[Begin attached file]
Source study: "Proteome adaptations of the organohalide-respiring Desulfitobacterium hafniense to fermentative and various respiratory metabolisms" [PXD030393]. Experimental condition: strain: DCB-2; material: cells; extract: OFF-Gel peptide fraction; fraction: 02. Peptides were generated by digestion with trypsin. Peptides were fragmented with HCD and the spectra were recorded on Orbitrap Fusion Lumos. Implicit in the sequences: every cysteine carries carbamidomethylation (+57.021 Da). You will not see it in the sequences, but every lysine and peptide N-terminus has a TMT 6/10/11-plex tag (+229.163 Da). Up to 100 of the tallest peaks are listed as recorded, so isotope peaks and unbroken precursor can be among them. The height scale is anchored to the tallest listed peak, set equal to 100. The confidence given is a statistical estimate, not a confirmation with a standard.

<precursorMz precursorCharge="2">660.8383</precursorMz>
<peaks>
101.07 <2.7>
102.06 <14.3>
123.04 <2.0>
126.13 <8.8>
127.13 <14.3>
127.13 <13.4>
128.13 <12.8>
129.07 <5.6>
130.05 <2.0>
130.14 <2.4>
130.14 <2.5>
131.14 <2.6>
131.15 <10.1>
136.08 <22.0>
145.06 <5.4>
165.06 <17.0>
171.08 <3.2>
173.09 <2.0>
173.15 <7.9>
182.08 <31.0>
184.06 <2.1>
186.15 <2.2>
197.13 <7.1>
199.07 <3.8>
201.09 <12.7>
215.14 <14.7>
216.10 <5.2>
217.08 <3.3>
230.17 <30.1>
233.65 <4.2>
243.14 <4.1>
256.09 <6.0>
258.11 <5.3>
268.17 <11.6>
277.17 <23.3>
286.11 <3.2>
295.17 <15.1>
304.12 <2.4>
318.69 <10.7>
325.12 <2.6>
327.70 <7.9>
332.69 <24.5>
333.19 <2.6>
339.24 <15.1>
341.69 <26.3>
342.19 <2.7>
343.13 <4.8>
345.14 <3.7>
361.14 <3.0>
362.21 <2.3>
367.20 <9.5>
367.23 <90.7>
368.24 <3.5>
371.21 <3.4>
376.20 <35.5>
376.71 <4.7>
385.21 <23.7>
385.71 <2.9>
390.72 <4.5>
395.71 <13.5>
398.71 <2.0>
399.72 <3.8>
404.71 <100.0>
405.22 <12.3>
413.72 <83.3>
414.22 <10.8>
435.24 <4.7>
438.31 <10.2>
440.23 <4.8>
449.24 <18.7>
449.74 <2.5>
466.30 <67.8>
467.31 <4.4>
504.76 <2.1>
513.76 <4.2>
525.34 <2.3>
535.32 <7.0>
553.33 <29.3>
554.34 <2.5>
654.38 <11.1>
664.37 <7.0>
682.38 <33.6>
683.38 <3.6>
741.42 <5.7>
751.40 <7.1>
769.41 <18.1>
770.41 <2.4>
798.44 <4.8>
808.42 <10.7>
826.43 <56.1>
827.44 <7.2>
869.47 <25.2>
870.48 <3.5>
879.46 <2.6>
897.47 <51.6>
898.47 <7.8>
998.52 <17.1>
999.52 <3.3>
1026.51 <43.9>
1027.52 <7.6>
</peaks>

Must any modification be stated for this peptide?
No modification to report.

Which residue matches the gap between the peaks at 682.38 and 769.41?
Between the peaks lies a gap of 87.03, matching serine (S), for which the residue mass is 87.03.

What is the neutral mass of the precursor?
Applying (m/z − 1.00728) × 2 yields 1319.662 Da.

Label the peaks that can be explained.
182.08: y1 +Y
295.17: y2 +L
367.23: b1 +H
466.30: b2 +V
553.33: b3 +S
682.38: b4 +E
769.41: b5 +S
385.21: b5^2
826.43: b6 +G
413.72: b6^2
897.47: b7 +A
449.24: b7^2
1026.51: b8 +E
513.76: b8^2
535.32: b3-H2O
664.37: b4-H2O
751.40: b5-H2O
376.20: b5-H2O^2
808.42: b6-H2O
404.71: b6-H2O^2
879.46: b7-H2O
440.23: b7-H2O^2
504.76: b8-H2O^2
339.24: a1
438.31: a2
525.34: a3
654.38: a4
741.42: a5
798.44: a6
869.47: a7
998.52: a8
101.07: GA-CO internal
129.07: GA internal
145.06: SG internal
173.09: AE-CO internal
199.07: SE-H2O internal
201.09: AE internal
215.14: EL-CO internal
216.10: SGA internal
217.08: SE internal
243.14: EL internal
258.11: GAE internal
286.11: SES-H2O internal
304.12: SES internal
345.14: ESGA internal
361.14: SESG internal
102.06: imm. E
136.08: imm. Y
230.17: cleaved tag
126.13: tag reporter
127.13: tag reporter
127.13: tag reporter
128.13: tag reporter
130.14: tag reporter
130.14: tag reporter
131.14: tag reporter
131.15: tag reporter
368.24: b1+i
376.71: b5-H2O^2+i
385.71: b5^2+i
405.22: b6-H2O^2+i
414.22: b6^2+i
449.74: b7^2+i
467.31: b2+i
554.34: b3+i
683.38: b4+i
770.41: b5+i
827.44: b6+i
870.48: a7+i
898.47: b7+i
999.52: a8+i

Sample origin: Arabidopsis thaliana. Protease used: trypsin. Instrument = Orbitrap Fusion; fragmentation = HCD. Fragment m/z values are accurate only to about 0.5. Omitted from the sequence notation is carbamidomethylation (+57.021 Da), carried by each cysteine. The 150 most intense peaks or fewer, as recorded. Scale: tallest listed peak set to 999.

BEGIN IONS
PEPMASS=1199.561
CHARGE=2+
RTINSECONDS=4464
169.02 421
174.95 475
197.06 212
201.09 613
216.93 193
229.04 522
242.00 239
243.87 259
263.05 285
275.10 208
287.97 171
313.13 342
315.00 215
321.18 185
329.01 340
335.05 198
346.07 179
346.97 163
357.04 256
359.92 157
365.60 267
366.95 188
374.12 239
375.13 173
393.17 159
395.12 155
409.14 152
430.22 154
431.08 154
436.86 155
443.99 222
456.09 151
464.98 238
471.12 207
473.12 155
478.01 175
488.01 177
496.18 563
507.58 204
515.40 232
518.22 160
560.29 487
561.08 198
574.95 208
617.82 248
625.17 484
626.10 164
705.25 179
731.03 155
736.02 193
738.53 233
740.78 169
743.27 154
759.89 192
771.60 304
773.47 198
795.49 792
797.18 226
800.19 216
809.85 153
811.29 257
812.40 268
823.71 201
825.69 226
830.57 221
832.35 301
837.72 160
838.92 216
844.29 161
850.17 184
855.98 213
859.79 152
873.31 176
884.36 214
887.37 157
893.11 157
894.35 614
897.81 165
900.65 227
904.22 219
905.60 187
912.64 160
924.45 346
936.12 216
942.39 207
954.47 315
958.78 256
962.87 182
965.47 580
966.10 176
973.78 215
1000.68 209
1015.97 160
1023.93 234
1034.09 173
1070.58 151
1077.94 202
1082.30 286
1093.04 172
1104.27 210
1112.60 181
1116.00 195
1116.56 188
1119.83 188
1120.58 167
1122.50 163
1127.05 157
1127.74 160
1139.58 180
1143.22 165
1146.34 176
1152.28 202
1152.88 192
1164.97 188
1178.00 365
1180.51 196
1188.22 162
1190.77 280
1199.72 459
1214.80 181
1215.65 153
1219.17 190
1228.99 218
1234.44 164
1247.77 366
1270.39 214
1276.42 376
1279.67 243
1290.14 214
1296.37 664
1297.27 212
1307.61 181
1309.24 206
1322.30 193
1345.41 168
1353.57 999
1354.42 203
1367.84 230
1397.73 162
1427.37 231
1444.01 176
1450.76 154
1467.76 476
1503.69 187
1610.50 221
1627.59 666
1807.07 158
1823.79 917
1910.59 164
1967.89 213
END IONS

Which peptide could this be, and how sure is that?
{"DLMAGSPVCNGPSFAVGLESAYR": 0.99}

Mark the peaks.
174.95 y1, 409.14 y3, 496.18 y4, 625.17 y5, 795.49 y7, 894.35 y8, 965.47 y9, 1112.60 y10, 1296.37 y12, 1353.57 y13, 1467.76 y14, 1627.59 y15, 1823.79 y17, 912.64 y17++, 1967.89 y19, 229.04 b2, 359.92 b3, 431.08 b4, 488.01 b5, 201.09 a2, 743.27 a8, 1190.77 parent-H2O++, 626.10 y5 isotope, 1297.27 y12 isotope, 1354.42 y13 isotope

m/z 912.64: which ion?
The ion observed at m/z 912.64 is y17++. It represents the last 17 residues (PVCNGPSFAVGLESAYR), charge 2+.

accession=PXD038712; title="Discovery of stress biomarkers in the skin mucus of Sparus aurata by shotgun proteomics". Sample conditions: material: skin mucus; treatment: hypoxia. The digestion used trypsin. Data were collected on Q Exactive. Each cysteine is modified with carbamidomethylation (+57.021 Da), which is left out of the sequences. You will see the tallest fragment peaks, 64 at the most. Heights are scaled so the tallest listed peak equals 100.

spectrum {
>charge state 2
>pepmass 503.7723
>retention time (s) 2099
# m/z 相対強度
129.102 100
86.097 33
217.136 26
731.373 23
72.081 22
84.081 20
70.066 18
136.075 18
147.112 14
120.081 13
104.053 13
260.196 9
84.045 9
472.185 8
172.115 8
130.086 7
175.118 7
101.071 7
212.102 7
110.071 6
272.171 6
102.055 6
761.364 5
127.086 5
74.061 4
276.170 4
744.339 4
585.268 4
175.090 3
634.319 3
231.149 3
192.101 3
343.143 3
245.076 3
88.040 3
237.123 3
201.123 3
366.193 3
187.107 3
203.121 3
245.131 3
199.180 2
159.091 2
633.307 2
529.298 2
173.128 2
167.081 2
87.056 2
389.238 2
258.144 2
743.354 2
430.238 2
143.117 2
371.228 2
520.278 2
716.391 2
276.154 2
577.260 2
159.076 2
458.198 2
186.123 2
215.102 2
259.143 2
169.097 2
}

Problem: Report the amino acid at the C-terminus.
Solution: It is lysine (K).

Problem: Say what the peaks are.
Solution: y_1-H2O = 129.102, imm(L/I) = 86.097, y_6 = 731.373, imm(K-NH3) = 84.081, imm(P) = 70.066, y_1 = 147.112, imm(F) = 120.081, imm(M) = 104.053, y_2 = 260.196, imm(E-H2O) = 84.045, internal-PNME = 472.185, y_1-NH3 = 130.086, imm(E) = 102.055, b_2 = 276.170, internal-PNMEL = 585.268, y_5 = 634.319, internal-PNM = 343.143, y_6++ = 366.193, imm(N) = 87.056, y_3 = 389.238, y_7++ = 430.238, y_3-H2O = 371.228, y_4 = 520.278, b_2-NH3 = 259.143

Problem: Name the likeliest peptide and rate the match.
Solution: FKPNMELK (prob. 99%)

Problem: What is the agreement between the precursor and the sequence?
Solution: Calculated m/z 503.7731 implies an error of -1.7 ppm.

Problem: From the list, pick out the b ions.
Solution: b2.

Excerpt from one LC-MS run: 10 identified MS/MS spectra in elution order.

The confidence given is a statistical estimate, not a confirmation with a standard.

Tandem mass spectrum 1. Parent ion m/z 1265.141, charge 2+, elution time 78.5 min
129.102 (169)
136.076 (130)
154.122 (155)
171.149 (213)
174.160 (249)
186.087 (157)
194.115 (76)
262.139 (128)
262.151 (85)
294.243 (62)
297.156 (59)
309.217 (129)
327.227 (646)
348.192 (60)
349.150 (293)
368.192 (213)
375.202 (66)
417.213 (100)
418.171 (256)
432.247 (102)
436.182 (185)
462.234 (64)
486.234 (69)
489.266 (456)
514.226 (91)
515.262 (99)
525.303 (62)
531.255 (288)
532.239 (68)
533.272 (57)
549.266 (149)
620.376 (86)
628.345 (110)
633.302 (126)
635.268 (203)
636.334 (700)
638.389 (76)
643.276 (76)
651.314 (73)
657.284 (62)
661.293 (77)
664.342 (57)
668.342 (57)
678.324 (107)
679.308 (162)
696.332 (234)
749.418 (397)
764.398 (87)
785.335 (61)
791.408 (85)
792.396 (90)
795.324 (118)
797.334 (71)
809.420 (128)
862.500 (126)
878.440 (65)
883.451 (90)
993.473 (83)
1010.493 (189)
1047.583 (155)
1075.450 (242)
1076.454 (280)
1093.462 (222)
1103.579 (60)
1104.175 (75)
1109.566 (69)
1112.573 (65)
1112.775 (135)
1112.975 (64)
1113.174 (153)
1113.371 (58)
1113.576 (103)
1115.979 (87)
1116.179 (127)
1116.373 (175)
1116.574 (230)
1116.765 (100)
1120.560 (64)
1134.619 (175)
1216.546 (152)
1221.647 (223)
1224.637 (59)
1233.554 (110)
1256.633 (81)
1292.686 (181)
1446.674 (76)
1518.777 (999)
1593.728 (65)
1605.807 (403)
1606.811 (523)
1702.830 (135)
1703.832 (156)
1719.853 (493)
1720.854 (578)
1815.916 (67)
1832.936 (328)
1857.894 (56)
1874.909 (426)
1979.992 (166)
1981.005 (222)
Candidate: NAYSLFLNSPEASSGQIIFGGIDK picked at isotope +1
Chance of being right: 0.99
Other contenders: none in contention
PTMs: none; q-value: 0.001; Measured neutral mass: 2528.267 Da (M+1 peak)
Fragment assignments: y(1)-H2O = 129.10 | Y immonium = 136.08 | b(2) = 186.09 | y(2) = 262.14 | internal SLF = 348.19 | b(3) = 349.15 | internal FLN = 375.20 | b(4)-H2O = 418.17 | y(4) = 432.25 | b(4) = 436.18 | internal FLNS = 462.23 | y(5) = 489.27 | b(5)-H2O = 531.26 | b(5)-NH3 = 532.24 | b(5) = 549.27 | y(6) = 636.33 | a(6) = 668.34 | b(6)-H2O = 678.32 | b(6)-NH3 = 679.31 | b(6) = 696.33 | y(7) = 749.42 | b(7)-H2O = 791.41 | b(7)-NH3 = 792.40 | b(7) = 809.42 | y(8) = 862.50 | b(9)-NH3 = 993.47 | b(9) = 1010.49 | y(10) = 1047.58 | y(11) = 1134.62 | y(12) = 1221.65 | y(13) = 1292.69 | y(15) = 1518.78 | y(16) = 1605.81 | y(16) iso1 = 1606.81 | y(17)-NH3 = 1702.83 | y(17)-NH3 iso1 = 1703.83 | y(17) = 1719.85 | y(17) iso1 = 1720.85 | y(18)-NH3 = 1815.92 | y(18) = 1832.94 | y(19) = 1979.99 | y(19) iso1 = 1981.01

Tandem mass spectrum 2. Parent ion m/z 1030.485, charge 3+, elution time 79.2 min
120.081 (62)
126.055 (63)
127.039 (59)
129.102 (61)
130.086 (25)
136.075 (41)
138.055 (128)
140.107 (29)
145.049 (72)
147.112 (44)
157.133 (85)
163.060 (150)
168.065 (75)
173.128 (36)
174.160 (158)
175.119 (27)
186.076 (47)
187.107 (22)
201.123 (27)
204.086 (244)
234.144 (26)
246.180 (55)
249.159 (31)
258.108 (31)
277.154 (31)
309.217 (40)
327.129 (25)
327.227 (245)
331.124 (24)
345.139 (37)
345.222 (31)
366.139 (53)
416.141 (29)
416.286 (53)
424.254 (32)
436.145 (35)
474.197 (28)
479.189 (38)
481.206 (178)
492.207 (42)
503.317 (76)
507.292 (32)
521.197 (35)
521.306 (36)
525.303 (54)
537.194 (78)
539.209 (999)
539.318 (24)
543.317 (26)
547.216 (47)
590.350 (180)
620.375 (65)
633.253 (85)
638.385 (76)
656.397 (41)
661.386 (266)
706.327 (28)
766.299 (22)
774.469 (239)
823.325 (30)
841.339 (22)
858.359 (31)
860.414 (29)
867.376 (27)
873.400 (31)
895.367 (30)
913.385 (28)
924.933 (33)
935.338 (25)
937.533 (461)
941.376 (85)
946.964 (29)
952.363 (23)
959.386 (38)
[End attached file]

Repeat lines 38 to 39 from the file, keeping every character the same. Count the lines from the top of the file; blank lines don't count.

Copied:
277.17 <23.3>
286.11 <3.2>